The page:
Since I was a boy growing up in rural Illinois post-World War II, American agriculture has achieved momentous productivity increases, from about 45 bushels an acre of corn back then to an average of 180 today, with farmers in my area sometimes getting 300 bushels per.
Much of the credit goes to Big Chem, the companies that turned from producing the munitions that helped win the war to stimulating farm yields with NPK (nitrogen, phosphorus and potassium), and chemicals for killing pesky weeds and pests.
All this has been a mixed blessing. The relentless chemical drenching of farm and yard soils has been depleting our ground of its lifeblood, that is, the organic material that helps percolate growth. At the same time, huge amounts of excess NPK are running off the fields, down streams and rivers, into an ever-expanding hypoxic dead zone in the Gulf of Mexico, now larger than the state of Massachusetts, where all life is suffocated.
I am amazed that attorneys general of Texas and Louisiana have not joined hands to sue states in the Midwest, as well as the chemical companies, for their continuing travesty. After all, everyone — farmers, chem companies, federal and state EPAs — know they have a gargantuan problem. They simply don’t know how to fix it.
Enter Donald Hey, a Northwestern University PhD engineer. Hey has devoted most of his 70-plus years to mitigating environmental problems, often with a market-driven approach. Founder of the Wetlands Initiative and Wetlands Research, two Illinois groups, Hey and his associates have developed big plans to — get all this — generate much more income for riverbank farmers than they make today; suck off the excess nutrients before they reach the Gulf; reduce flooding, and offer boating, fishing, and scenic walking trails for you and me.
How to make more money for farmers along the rivers? And this is key, as nothing will happen unless farmers can be satisfied.
Hey proposes that riverbank farmers transform their land from corn-and-beans to a new kind of farming, what Hey calls "nutrient farming." I find the term a little awkward, but it means creating wetlands that would act like sumps to absorb, bury and reuse the chemicals before they reach the rivers.
In return, these nutrient farmers would be paid handsomely by polluters — municipalities, chemical companies, maybe even other farmers, ultimately — for the external costs they have imposed on society. Right now, wastewater treatment plants can be required to buy pollution credits to win the EPA permits they need to operate. You have heard the term: cap and trade. Nutrient farmers would be paid for their environmental good deeds.
Hey has a grandiose vision: that long stretches of land along rivers of the Mississippi River Valley, from the Dakotas to Ohio, be turned into "riverine national parks," where corn-and-bean fields would be turned into nature’s playground.
Since all this sounds way too good to be true, Hey is already working to prove his concept via pilot projects at several locales in Illinois.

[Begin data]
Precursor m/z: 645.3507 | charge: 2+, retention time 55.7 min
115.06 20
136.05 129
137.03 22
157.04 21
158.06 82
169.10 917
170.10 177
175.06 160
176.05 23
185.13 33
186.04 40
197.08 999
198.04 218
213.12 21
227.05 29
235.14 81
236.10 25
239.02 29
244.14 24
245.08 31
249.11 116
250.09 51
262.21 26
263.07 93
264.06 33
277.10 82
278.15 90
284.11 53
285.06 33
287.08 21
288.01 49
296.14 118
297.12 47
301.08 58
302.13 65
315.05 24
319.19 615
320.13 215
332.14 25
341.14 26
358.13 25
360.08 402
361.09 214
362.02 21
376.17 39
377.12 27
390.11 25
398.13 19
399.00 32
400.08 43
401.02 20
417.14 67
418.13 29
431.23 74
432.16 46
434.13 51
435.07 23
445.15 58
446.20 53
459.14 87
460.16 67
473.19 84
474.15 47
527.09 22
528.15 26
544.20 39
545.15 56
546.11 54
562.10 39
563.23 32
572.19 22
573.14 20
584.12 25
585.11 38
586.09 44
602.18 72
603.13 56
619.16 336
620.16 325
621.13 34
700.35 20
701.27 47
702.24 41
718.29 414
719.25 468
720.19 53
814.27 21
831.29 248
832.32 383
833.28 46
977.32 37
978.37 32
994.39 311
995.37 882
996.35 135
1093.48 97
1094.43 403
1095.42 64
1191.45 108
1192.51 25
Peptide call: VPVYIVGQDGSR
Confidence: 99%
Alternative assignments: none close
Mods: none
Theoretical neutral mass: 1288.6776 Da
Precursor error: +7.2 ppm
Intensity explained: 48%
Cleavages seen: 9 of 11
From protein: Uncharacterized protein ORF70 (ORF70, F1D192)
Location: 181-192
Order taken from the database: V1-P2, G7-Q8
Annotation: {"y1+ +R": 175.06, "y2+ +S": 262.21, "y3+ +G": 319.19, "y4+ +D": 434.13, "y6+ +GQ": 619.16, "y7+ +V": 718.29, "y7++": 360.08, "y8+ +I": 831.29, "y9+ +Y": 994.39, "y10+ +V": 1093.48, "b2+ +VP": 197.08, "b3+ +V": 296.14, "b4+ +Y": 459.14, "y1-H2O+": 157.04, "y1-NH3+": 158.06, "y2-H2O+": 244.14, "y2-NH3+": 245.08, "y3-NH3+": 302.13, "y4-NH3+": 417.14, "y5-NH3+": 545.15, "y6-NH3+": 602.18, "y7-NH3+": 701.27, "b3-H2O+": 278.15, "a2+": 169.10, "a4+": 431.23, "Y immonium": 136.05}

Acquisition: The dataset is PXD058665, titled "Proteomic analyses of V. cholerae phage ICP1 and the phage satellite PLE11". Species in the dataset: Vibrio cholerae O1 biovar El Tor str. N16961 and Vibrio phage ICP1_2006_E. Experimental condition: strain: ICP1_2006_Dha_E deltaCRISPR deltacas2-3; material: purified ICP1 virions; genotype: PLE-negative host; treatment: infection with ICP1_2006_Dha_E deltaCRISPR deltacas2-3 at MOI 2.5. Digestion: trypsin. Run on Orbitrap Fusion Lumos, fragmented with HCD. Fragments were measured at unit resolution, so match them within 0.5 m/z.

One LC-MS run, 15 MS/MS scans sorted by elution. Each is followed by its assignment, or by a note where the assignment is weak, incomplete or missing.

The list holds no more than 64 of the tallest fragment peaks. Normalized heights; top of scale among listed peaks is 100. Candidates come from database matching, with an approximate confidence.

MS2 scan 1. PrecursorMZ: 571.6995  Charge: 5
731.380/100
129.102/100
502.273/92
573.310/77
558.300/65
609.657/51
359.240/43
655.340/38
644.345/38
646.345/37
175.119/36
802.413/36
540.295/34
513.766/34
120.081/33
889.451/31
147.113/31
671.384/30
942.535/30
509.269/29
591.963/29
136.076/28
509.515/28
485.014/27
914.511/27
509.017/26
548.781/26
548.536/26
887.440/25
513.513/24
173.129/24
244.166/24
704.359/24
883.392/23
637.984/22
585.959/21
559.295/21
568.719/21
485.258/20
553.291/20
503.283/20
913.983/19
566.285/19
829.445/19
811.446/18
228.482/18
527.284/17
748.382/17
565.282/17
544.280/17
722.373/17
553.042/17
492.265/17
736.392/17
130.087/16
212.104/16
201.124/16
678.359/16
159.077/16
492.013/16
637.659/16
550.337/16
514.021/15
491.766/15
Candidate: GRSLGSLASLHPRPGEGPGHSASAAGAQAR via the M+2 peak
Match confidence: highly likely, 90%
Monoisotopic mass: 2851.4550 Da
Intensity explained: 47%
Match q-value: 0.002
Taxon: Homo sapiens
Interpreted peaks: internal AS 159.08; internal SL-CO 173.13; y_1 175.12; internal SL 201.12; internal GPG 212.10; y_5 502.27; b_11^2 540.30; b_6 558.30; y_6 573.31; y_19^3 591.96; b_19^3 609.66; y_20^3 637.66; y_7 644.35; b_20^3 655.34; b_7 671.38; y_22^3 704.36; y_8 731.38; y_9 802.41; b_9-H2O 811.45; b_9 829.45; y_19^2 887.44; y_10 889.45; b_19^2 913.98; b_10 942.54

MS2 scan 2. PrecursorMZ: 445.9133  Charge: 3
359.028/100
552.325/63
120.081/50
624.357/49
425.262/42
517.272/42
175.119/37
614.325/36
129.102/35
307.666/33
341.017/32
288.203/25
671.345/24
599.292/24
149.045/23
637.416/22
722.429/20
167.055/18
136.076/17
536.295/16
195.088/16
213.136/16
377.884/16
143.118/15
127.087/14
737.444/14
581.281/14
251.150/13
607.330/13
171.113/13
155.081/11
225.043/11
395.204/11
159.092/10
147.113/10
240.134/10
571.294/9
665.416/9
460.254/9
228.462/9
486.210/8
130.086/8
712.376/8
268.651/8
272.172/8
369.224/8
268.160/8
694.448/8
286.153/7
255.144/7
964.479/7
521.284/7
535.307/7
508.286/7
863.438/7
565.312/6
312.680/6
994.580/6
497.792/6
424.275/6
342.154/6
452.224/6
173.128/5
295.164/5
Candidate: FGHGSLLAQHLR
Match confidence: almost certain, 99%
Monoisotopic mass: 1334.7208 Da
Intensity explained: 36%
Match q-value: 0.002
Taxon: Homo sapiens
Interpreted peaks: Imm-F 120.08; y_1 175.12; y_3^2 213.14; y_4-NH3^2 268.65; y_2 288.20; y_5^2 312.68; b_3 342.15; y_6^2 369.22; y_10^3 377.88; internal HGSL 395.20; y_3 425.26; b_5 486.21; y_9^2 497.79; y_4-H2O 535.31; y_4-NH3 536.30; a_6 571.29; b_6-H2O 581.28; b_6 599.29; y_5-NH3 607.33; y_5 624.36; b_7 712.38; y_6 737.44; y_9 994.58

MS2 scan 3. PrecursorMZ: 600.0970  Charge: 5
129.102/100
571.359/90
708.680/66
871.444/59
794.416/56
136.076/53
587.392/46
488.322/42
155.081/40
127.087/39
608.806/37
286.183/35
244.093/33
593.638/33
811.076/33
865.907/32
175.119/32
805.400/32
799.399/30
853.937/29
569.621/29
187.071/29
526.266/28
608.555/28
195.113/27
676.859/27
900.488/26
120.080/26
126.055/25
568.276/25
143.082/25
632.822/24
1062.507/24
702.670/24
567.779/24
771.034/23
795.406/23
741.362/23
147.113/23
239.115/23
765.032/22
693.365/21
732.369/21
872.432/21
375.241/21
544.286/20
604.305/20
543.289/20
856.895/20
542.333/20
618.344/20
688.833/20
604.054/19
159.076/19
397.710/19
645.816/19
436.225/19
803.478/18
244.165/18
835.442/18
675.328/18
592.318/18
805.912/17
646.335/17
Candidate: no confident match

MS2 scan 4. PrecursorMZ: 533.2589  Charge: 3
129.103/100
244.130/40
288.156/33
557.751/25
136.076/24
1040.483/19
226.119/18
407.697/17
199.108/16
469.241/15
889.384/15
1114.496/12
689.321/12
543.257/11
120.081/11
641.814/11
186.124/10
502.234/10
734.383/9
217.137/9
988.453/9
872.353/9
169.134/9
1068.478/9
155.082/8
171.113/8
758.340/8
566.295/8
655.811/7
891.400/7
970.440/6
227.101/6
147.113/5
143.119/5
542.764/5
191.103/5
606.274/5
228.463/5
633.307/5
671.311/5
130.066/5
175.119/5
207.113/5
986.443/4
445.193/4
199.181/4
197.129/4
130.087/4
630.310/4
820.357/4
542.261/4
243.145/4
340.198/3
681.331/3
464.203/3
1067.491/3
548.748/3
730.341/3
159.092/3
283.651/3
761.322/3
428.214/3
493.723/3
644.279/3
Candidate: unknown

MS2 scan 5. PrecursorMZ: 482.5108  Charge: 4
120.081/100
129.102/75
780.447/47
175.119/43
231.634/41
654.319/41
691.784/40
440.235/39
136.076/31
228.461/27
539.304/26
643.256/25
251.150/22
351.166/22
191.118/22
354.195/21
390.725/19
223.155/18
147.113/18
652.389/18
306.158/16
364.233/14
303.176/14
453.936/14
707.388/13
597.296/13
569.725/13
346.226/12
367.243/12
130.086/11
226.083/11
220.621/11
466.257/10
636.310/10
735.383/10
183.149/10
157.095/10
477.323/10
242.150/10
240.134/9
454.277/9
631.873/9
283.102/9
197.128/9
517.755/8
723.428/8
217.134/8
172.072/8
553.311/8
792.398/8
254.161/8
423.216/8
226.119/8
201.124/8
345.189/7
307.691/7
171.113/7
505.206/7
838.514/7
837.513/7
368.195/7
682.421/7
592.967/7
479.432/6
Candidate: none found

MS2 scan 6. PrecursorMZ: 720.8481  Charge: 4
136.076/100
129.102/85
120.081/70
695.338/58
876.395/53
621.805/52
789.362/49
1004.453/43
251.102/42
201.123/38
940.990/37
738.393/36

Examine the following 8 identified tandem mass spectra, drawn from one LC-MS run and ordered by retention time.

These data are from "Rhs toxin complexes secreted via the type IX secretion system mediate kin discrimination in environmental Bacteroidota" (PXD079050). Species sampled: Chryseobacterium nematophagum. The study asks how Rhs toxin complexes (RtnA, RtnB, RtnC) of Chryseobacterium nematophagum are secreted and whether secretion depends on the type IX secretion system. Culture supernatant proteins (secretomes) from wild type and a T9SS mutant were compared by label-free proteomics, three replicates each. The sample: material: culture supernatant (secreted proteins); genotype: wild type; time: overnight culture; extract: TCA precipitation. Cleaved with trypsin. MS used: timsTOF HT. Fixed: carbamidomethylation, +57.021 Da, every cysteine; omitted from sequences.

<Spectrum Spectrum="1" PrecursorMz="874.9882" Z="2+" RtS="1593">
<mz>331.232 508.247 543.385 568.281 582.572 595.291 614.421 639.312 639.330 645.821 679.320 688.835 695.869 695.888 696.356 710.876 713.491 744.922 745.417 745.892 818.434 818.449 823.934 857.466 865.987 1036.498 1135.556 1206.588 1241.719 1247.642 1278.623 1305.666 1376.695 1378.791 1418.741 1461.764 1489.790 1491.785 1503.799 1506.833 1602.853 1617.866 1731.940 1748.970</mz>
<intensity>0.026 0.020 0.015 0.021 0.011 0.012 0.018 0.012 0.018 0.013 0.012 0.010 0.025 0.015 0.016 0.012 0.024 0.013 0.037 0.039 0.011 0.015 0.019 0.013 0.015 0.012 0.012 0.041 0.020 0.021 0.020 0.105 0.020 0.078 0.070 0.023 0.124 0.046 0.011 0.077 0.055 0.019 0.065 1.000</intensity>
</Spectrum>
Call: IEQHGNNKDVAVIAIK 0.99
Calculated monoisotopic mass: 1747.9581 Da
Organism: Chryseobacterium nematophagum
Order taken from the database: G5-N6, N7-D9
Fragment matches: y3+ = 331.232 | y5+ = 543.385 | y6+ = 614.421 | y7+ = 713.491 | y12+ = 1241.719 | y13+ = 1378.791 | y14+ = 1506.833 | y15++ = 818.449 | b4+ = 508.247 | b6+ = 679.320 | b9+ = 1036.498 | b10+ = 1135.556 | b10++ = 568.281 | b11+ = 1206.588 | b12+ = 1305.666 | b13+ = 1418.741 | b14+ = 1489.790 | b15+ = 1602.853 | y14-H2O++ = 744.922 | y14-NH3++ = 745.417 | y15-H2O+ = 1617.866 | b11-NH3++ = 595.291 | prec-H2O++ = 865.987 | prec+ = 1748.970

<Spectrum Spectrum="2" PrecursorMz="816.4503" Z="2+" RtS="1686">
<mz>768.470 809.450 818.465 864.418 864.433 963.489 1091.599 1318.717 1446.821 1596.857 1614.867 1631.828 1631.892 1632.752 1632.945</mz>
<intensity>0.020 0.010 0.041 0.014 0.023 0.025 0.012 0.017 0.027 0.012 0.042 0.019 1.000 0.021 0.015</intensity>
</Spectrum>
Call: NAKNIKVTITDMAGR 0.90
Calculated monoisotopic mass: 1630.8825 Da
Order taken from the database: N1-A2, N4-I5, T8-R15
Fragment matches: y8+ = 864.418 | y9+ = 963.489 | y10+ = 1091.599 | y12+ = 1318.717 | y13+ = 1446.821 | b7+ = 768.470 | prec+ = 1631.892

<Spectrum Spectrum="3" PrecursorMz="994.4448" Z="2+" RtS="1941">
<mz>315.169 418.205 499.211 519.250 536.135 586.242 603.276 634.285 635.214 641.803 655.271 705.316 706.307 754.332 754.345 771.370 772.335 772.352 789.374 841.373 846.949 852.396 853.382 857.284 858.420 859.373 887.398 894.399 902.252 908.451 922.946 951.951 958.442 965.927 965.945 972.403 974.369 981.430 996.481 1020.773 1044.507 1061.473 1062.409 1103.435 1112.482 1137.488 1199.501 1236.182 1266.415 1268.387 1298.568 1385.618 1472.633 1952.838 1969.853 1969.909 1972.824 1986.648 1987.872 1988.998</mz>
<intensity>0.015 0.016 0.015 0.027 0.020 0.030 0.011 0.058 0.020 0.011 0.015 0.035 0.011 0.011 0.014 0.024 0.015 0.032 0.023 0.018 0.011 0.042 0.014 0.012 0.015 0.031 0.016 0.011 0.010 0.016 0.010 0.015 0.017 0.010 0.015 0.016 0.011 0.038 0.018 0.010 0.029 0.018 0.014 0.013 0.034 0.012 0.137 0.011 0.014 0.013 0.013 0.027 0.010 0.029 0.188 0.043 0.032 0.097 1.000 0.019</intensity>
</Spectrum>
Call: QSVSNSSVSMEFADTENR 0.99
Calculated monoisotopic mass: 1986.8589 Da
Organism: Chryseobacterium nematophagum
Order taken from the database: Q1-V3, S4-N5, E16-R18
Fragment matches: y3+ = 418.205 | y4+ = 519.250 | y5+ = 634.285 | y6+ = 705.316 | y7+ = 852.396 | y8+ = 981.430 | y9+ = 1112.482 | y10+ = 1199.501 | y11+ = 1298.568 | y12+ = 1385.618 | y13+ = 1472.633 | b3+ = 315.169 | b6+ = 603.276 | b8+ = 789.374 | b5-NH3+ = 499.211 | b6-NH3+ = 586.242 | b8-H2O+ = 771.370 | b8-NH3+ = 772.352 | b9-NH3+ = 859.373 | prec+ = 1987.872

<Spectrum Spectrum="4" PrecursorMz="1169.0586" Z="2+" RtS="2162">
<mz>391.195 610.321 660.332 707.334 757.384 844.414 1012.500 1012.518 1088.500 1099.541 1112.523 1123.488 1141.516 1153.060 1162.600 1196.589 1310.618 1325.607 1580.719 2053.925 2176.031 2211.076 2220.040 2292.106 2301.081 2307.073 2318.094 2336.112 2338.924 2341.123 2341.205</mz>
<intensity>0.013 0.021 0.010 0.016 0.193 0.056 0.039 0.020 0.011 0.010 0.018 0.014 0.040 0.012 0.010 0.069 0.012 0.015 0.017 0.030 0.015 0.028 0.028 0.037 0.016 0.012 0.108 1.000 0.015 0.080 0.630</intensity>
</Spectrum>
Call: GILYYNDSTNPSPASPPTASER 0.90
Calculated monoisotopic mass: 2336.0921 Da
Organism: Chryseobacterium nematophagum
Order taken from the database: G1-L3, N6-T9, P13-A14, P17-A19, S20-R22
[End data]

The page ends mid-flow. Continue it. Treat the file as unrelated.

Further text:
Near Ottawa, not far from Starved Rock State Park, he is hoping to restore a parcel of floodplain that was once farmed, then mined for clay, and is now covered with mine tailings and weeds. Hey proposes to grow wetlands and harvest carbon, nitrogen, phosphorous and other pollutants being emitted by upstream municipalities and farms.
Near Peoria, along with leaders at Wildlife Prairie Park, Hey seeks to restore the channelized Kickapoo Creek and rebuild a pool and riffle canoe trail from the park to the Illinois River. All along this restored creek, the wetland pools would extract carbon, nitrogen and phosphorous.
And in deep southern Illinois, where the Ohio and Mississippi meet, Hey would like to repurpose thousands of acres in levee districts for a large-scale project to demonstrate the benefits of using wetlands for harboring flood waters, sequestering pollutants and creating wildlife habitat.
Hey predicts the nutrient farm concept could absorb a big slice of the pollutants headed toward the Gulf of Mexico. Nutrient farms deployed across the upper Mississippi River wartershed, he believes, could ultimately begin to shrink the dead zone!
Hey badly needs a clout-heavy political champion or two, say, congressmen on the right committees in Washington, and maybe a Midwest governor or two.
The promise of Hey’s concept is too attractive not to be tested in a number of places, at modest cost. If the pilots prove out, politicos in the Midwest and the Gulf states could come out smelling like a fragrant wetland American Lotus. It is a better and more profitable way to farm, certainly along our rivers.
Jim Nowlan was a senior fellow and political science professor at the University of Illinois in Urbana-Champaign. He has worked for three unindicted governors and published a weekly newspaper in central Illinois.